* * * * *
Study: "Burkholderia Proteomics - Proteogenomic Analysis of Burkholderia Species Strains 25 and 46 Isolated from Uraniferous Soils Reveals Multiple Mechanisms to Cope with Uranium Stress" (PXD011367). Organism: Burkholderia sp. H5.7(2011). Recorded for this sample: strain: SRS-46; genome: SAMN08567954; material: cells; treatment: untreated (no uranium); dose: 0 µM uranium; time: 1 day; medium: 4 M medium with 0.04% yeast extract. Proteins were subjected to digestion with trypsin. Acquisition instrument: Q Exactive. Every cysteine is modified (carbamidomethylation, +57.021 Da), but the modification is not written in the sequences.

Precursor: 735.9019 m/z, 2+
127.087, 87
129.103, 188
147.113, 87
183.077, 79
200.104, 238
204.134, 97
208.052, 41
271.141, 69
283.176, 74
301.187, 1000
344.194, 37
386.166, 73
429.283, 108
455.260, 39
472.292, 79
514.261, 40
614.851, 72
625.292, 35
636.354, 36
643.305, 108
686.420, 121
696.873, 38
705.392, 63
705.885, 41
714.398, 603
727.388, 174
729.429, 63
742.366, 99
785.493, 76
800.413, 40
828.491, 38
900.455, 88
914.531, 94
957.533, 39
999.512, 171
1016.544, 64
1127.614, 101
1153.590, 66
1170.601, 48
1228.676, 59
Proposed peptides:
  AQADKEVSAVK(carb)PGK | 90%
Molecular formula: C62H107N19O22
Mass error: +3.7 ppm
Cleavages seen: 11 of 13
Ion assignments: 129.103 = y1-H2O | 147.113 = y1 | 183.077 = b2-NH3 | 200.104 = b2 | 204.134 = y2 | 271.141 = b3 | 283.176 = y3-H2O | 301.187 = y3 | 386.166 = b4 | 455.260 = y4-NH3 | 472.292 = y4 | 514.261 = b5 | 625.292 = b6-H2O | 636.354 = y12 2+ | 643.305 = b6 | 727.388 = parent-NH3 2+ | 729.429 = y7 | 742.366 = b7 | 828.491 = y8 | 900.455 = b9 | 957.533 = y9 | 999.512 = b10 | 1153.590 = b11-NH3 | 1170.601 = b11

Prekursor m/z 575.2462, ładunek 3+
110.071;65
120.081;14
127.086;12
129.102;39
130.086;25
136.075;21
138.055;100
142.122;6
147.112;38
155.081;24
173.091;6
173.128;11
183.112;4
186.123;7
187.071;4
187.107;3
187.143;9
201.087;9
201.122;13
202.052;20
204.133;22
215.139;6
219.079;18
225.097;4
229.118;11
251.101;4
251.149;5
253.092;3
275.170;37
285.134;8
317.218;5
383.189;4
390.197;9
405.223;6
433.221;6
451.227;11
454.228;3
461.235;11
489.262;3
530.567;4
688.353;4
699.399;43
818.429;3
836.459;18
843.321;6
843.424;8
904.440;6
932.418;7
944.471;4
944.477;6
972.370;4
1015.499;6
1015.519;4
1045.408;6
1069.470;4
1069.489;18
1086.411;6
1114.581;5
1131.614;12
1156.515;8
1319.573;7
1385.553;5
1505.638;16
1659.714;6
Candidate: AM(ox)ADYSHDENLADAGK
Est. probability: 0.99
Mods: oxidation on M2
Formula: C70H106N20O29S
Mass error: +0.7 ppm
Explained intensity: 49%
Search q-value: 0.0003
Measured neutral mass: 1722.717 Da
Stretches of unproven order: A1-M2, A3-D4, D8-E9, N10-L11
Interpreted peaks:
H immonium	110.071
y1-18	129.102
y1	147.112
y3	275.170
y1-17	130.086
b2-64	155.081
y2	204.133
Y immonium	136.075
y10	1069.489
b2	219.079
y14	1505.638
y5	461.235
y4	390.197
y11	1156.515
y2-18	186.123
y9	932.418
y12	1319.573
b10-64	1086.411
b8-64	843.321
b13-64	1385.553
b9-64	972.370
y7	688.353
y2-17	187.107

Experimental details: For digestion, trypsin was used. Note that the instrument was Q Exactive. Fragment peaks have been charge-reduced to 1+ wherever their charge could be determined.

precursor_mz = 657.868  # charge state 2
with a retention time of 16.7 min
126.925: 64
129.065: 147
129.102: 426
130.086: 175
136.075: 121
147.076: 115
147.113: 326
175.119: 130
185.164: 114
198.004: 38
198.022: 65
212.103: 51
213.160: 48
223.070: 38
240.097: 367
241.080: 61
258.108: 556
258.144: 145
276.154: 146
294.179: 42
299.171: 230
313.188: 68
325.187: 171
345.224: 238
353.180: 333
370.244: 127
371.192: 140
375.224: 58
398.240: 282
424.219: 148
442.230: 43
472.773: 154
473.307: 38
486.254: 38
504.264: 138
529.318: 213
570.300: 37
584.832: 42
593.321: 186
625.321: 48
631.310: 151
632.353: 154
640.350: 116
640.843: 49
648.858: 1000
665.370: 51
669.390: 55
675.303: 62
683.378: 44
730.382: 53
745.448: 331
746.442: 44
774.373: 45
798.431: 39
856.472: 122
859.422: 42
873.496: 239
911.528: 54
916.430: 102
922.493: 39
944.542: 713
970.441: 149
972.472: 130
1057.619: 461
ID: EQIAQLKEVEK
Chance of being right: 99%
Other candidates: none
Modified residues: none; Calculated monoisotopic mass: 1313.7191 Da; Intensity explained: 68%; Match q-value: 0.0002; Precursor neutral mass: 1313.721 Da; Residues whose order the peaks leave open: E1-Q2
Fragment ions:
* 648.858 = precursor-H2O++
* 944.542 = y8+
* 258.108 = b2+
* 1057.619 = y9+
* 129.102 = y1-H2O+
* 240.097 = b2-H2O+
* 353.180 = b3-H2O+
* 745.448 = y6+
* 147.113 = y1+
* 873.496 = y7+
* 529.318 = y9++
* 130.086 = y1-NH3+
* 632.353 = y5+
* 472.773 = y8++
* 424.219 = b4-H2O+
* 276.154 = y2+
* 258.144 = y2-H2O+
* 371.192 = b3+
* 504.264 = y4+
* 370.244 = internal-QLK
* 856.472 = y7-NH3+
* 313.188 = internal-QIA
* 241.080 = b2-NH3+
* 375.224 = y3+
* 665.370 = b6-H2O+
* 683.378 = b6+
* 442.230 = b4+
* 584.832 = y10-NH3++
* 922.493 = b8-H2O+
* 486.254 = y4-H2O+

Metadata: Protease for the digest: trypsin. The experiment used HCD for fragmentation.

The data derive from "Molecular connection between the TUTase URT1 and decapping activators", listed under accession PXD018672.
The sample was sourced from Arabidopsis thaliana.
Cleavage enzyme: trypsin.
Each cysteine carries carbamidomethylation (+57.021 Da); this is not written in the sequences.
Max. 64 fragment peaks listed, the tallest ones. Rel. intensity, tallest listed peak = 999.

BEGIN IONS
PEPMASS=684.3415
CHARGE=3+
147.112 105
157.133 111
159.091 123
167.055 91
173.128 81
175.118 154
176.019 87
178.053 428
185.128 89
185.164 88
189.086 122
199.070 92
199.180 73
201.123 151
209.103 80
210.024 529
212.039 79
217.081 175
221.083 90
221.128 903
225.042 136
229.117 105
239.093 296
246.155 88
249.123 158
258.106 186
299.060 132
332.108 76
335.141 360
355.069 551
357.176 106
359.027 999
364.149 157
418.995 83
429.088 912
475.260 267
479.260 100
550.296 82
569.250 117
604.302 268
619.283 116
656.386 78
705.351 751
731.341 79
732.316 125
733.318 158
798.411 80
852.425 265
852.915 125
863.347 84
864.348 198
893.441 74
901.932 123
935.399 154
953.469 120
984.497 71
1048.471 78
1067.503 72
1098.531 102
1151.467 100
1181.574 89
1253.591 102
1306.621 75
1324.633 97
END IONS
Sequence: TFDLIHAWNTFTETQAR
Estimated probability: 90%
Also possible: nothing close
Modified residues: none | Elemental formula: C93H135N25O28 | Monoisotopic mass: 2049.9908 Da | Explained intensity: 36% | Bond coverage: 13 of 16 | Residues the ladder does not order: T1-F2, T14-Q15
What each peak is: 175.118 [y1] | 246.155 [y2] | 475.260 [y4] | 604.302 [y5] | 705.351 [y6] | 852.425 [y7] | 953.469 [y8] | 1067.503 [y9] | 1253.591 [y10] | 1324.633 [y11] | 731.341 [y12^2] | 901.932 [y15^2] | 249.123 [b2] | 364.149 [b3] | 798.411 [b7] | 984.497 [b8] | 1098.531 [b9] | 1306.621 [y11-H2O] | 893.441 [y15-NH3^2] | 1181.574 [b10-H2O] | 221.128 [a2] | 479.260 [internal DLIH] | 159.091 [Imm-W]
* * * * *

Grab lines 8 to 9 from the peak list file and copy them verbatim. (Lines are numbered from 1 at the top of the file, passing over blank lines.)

204.134, 97
208.052, 41